I am going to take a stab at this one! There was in fact no ingenious meeting of the market strategy team where they decided to risk lawsuit by not warning their Spanish-speaking customers of the impending dangers of the wet floor. There was however a disingenuous mistake by a line worker at the local "cuidado sign" manufacturing plant, whereby an entire run of said signs came off of the assembly line without the Spanish text. The aforementioned worker is now unemployed and the citizens of Central America risk life and limb with no warnings in their heart language! At least the mall in "Teguc" got an amazing deal on "misprinted" signs.

Love Jesus, Love Others, Walk Worthy!

Friday, August 20, 2010

MONDAY (Day 1)

I will try to briefly catch-you-up to speed on the journey so far and I may elaborate more on specific events in the future.

We woke-up at 3:30 AM and departed Auburn as scheduled by 4:30AM. Not as scheduled, William did not sleep at all in the car! We made the airport with no problems and with a bit of Truett Cathy’s famous bird in our belly to ease the transition.

In our effort to stay in two bags, one was overstuffed by about 11 pounds and one was overstuffed by about 15 pounds. Praise God we brought a third bag with us so I stuffed-it, left 6 pounds of powdered milk with Pop, and we continued on the journey.

W loved his first ride in the "big jet plane"! Still didn't sleep at all, but G-man slept some for all of us.

We were greeted in Tegucigalpa by some friends and friends of friends from the orphanage. We made a stop at "Sam's" for some groceries(just the essentials to get us through till the container arrives (wink, wink, nudge, nudge, a little forshadowing). After "Sam's" we went to a local mall and had some Church's "what time's yo services" chicken sandwiches for lunch(we're really roughing it so far). Approximately 70 mile trip to Guaimaca takes a couple of hours but went without a hitch and we were there by 4:30PM or so…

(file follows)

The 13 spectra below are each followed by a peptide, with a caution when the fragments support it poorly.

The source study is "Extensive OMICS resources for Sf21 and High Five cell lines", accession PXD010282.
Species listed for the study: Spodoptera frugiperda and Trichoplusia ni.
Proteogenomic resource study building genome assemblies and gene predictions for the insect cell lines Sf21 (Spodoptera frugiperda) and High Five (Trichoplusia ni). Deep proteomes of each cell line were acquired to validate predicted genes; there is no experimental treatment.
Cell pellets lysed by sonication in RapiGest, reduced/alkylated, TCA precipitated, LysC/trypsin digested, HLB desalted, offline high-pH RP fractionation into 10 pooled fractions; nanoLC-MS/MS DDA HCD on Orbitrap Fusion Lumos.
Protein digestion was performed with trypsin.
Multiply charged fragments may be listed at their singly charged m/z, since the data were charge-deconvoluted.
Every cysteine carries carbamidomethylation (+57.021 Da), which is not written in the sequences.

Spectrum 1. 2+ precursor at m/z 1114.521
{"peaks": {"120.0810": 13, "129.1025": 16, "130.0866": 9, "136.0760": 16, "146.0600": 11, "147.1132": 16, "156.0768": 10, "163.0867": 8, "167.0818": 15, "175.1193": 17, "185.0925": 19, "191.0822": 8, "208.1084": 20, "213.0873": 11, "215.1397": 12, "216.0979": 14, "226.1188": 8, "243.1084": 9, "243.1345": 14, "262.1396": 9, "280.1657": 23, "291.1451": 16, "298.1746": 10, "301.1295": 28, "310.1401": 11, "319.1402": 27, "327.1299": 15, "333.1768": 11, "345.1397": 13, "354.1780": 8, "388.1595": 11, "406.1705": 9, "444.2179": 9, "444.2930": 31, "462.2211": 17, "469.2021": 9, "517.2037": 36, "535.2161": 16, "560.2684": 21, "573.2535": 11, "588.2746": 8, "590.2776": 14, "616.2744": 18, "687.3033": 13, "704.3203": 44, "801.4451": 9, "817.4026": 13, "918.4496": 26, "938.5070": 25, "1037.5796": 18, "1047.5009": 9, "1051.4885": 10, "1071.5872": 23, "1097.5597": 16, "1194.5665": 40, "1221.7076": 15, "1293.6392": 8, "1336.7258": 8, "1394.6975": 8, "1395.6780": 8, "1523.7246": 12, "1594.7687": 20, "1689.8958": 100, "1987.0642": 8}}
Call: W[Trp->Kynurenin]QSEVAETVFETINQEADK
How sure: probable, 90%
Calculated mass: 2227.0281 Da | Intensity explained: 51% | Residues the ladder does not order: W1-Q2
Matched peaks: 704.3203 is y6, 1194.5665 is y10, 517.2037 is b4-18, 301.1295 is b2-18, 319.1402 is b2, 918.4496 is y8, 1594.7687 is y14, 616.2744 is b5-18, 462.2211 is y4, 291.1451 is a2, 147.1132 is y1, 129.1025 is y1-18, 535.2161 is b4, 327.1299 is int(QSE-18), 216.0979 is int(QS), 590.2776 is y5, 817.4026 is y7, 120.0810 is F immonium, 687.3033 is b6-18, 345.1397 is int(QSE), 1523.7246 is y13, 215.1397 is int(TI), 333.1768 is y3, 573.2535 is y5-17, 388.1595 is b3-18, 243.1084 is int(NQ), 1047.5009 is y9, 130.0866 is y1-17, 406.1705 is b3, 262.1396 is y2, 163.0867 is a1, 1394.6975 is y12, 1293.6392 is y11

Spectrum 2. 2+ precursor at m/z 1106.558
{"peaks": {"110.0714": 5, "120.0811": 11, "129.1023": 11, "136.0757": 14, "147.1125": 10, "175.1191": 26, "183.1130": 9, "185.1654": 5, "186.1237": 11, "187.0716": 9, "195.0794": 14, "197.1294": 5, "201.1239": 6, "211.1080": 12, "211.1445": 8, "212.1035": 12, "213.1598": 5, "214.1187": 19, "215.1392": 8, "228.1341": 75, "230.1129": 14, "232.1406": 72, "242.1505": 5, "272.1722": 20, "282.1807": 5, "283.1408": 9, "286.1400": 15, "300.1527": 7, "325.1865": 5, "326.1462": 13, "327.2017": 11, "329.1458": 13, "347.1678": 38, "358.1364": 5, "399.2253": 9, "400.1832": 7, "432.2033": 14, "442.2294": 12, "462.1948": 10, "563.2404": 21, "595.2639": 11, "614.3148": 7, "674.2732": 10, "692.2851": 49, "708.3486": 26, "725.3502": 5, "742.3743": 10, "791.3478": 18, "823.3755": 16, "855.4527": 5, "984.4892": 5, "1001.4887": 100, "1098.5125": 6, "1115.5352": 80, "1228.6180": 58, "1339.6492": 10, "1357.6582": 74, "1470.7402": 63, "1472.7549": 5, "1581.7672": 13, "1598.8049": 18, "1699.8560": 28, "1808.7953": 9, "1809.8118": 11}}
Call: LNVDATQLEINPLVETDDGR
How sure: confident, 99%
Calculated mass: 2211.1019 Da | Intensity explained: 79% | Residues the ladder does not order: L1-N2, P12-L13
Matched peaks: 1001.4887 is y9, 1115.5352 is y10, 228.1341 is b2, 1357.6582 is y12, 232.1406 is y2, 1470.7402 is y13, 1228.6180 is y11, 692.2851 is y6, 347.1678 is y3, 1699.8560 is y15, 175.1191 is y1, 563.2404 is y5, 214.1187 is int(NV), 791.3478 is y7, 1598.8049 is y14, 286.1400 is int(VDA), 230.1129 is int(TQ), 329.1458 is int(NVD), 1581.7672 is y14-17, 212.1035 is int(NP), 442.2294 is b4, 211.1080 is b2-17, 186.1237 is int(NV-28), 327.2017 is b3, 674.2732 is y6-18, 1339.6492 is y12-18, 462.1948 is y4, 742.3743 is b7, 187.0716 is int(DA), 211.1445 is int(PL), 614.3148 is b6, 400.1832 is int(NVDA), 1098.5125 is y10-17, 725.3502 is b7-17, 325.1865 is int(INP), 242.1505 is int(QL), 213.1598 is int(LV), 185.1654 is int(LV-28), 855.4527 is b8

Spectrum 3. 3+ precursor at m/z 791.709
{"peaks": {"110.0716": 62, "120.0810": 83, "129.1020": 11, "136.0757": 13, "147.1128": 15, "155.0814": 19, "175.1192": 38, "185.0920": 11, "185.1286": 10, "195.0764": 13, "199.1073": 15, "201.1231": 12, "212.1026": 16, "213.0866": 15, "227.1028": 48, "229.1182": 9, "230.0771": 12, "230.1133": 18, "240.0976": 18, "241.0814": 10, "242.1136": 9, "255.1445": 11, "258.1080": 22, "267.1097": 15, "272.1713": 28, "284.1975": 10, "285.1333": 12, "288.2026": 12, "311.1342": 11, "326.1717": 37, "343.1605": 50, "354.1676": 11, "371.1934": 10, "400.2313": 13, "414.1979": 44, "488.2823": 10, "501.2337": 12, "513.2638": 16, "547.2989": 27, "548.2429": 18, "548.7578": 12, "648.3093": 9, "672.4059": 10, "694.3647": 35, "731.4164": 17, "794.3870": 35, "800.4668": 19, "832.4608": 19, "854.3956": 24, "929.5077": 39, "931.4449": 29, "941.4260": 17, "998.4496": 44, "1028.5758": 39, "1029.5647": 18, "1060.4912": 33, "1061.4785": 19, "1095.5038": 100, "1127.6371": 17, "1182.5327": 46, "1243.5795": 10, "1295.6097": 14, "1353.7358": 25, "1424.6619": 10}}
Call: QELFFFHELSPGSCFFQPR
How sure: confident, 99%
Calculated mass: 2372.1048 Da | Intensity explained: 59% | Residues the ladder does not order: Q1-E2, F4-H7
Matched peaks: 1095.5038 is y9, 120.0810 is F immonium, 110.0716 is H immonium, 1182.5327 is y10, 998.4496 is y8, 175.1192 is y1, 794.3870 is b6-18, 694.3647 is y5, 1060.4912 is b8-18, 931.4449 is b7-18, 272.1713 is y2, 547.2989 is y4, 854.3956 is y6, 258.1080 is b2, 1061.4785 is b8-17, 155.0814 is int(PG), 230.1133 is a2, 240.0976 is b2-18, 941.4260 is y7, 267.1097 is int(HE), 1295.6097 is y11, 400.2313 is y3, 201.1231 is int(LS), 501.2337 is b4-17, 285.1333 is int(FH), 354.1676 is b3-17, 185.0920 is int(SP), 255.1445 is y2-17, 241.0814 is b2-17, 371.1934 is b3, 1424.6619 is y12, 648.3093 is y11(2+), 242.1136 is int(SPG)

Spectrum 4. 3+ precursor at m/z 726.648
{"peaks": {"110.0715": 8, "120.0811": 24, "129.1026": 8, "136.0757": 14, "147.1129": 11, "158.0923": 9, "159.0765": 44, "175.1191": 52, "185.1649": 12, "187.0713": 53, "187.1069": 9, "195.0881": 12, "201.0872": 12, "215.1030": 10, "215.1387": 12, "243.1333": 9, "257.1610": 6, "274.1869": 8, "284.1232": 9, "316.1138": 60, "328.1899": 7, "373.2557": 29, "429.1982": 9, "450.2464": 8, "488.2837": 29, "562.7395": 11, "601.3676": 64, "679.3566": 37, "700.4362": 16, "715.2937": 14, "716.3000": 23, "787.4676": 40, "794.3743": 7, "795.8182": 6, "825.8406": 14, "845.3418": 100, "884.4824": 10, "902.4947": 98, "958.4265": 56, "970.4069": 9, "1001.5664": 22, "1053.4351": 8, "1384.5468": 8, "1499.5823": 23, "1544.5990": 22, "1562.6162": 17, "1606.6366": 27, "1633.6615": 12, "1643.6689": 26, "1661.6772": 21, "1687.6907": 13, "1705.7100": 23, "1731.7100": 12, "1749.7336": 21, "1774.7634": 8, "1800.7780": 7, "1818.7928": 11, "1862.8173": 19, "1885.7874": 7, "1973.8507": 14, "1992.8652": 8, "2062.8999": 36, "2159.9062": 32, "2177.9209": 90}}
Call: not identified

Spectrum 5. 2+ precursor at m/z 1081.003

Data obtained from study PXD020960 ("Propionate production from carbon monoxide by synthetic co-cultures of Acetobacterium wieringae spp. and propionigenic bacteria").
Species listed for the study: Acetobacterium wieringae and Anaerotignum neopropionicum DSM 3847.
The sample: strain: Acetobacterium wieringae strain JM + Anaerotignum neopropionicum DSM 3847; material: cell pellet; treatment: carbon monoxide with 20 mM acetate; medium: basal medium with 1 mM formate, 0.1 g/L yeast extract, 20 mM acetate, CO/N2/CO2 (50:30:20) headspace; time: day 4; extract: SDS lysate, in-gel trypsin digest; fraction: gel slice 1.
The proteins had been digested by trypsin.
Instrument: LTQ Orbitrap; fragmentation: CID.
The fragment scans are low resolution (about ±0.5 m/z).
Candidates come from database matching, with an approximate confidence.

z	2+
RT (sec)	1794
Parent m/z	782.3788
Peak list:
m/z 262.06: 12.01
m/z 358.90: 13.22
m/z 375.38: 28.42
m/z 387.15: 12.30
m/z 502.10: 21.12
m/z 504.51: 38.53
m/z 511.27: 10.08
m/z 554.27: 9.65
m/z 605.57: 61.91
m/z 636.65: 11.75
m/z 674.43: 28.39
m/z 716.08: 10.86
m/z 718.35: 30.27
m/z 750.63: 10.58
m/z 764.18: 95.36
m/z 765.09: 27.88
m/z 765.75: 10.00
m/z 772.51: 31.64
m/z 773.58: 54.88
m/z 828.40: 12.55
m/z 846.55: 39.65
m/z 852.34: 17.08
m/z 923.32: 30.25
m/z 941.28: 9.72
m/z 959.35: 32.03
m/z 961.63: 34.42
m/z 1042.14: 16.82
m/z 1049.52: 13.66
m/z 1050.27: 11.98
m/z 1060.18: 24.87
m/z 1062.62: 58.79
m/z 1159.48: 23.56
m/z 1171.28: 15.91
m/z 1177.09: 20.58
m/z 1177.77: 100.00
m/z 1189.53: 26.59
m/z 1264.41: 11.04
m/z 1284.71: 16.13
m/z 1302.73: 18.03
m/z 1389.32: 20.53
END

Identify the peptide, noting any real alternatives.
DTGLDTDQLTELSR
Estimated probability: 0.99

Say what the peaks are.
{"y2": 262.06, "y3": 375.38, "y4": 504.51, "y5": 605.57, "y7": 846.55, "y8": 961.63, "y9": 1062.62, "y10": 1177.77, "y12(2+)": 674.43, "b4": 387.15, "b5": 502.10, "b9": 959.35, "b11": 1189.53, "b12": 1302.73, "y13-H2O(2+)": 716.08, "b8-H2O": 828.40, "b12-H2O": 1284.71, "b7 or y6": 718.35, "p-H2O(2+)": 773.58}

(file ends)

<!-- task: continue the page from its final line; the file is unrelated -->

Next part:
Great part of the trip is that they are in the central time zone as well. They do not practice daylight savings, so they are currently one hour behind us, but close enough!

I've got to go to bed, but if you haven't caught the theme so far...SUPER SMOOTH! Praise God from whom all blessings flow!

Central America Drove Me To Blogging!?!?!

Blogging has been a mystery to me over the years! I must admit, there have been days that I thought, this would be a great day to publish my thoughts for the world to see; wait, I am not sure I have ever thought that at all! However, I feel that Twitter has eased me into the blogging world, albeit 140 characters at a time. Additionally, anyone that knows me would be quick to point out that I have no problem expressing my opinion and doing so loudly, I'm just not sure I want said opinions logged in the blogosphere for generations to...well, I guess that begs the question, why say it if you wouldn't blog it; I digress...

Sarah, the boys, and I are in Honduras and thought it would be nice to have one central location where folks could check-up on us! Here we are!